If you find the idea of Sebastian Vettel winning his third F1 title on the trot a little galling, spare a thought for fans of the WRC who've had to put up with the dominance of another supernaturally gifted Seb. A couple of Sundays ago, Citroen's Sebastien Loeb wrapped up another world title - his ninth in total, each delivered in a mind-numbing consecutive run that stretches all the way back to 2004.
The results suggest a sport that's in something of a slump, which is partly true. Rallying's '90s heyday is but a distant memory, and so too is the '90s heyday of the rallying game. Even Codemasters has largely turned its back on the sport, and for all the off-road pleasures that the Dirt series offers, the emphasis shifted elsewhere long ago.
Which has left Milestone, the small but passionate veterans of the racing genre whose credits stretch back to 1995's Screamer, with the now less-than-treasured WRC licence. For two years the Italian studio's been doing what it does best with WRC - or, more accurately, doing what it does adequately - by grinding out faithful if uninspired tie-in games.
WRC 3 doesn't buck that trend, even if it is a slight improvement on last year's model. This year's championship is presented in all of its threadbare glory - 13 different rallies take in the snowbanks of Sweden, the tarmac of Alsace and the dusty orange roads of Portugal, all ready to be conquered by a selection of WRC, Super 2000, Group N and classic machinery.
The fundamentals are there and they're fundamentally sufficient - there's a variety and generosity to the course layout that's matched by a noticeable boost in visual fidelity; the car models are that little bit more detailed and the trackside detail is that little bit more attractive. There are times, steaming through the forests of Finland with a Citroen DS3 that feels like it's two corners ahead of you, when it's enough to make you think that WRC 3 is all you could ever ask of an official game.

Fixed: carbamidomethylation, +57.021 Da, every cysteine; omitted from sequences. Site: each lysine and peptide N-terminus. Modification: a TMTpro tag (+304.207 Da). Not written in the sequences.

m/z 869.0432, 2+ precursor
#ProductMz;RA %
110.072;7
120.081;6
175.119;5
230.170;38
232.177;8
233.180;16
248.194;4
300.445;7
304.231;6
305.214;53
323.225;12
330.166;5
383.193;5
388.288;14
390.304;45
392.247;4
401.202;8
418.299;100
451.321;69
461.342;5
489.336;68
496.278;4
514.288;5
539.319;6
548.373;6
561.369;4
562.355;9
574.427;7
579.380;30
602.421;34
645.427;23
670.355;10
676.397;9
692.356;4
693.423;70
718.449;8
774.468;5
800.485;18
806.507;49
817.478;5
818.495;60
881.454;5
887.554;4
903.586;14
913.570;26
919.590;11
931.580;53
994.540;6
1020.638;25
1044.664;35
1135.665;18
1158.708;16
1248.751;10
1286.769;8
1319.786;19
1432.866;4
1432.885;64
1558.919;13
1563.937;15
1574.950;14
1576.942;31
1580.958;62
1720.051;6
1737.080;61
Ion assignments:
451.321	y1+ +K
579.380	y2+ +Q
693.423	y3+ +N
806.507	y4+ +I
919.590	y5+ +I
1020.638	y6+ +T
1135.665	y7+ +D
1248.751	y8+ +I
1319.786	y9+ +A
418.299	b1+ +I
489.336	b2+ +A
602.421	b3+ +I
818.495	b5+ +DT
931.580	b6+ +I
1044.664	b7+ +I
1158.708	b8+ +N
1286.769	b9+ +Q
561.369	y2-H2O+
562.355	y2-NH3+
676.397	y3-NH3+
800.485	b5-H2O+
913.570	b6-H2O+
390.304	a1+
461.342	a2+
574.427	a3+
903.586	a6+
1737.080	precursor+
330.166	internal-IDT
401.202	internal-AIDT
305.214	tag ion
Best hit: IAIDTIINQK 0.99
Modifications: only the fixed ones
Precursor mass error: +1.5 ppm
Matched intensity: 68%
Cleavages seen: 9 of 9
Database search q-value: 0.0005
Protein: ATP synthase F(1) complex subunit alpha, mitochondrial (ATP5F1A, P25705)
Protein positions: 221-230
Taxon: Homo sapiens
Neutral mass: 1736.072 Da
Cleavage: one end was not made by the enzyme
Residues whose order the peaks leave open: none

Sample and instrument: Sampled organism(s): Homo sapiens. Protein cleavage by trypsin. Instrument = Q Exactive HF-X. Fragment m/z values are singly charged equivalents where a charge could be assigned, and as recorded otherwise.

"In every way a trademark Milestone effort: competent and faithful but lacking the kind of thought and polish that could make it really worthwhile."
But when you do go looking for more, it's sadly still seriously lacking. Handling is competent, although it commits the cardinal sin of the off-road game in not placing enough emphasis on friction, on the gritty essentials of communicating the impact between the road and the tyre, the element that's most crucial to making a good rally game truly great.
And away from the core experience, WRC 3 is lacking, if not a little regressive. The involved if slightly flabby career experience of previous games, which had you recruiting a team as you worked up through the ranks, has been replaced with a character-driven affair that apes Codemasters' more recent efforts while getting it horribly, horribly wrong. The dubstep's in place, as are a selection of off-kilter objective-based events, but instead of a slick front-end and a tightly crafted journey through the ranks it's a tangle of conflicting reward systems sandwiched with artwork that's strayed in from a 15-year-old's sketchbook.
It's enough to send you packing to the bare-bones official WRC part of the package, making this in every way a trademark Milestone game: competent and faithful but lacking the kind of thought and polish that could make it really worthwhile. Right now it's arguably the game that the WRC deserves, but whether it deserves your own time and effort is another matter altogether.